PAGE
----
Economic Development

Beyond Tourism: Monmouth County

Game-changing economic development is occurring in Monmouth County … and it’s not just a “shore thing.”

Economic development in Monmouth County is unlike efforts unfolding in Northern New Jersey. For one thing, tourism plays a greater role in economic activity. Vacationers migrate to the area’s beachside communities, exploding the summer population in places like Belmar from 6,000 year-round residents to nearly 60,000 in the summer months, according to a former mayor. 

In 2022, the the New Jersey Visitor Economy report published by Tourism Economics for VisitNJ revealed that Monmouth County attracted 9.2 million visitors who spent a total of $2.8 billion. Considering that tourism also directly supports approximately 22,000 jobs in Monmouth, the industry is also a major employer.

Beyond tourism, Monmouth is thriving as a result of the vitality of small businesses. “Small to mid-sized businesses are our heart and soul,” explains Jodi Hope Grinwald, CEO of the Monmouth Ocean Development Council (MODC), a 300-member business organization that helps connect owners with needed resources. Catering mainly to small businesses, the organization routinely provides events where members meet experts and share best practices. 

“Of course, we have universities and several major healthcare systems here, as well as larger accounting and law firms,” Grinwald says. 

“Approximately 95% of Monmouth County is small businesses,” notes Monmouth County Commissioners Director Thomas Arnone. “However, we also have large businesses here, including Hackensack Meridian Health, RWJBarnabas Health, and Atlantic Health, as well as Shop-Rite and Food Circus supermarkets,” he says.

Because of this reality, most development resources focus on helping small businesses become better networkers and marketers.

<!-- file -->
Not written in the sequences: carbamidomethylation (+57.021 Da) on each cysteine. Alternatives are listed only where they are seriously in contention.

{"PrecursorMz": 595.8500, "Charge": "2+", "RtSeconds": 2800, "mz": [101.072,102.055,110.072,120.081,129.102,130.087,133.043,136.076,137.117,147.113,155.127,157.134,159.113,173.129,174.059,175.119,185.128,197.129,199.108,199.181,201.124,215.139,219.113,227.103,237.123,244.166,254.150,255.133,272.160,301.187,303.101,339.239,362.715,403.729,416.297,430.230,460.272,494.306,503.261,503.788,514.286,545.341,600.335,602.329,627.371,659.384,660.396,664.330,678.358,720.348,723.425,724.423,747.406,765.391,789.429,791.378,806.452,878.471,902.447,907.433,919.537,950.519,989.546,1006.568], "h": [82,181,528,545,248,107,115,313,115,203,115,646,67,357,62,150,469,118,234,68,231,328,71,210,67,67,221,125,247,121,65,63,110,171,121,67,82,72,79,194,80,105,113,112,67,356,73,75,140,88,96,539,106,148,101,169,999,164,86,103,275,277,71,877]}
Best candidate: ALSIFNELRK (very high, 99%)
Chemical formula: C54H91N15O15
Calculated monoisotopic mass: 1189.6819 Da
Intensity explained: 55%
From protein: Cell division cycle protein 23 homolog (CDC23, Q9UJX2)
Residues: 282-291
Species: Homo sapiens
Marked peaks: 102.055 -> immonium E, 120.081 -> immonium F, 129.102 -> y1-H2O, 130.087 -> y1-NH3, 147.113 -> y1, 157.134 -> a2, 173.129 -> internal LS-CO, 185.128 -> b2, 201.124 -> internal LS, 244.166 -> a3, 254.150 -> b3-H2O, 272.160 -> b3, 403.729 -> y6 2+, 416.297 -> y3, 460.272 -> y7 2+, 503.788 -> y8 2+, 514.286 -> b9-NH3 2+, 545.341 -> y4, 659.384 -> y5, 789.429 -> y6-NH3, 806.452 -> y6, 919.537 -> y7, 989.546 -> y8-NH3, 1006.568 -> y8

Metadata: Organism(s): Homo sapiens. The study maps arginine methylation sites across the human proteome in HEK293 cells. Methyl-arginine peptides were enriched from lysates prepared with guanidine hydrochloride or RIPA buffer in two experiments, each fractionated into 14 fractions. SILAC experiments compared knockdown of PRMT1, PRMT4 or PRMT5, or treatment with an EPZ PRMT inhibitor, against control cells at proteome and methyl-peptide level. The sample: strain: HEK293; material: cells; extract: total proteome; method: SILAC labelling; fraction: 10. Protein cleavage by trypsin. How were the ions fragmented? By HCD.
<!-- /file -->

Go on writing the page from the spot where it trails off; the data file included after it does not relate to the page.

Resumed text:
“We know small businesses have limited funds and time,” says MODC’s Grinwald. “We are dedicated to enhancing the quality of life for businesses through advocacy, collaboration, and education.” This includes holding seminars on hot topics like AI, as well as bringing in government officials to speak. MODC also acts as a connection to statewide organizations like the New Jersey Business & Industry Association (NJBIA).

Meanwhile, at the Monmouth County Commissioners, marketing is a top priority. “We started with Grow Monmouth,” recalls Arnone, referring to a program that offers business advocacy services to assist companies in navigating red tape at various levels of government. In 2013, the commissioners also introduced the Grow Monmouth Façade Improvement Program. According to Arnone, businesses in HUD-eligible areas can apply for a grant of up to $1,850 for facade upgrades, including updated signage, painting, or new awnings. 

Since then, the county has created spin-offs, including Made in Monmouth, Grown in Monmouth, and more recently, Brewed and Distilled in Monmouth. The Made in Monmouth program, originated in 2012, produces a business trade show held twice a year at Brookdale Community College. The venue is an inexpensive opportunity for local wineries, crafters, and small manufacturers to show off and sell their products and services. Open to the public, the show draws hundreds of visitors each year. “It’s been a great success,” Arnone says.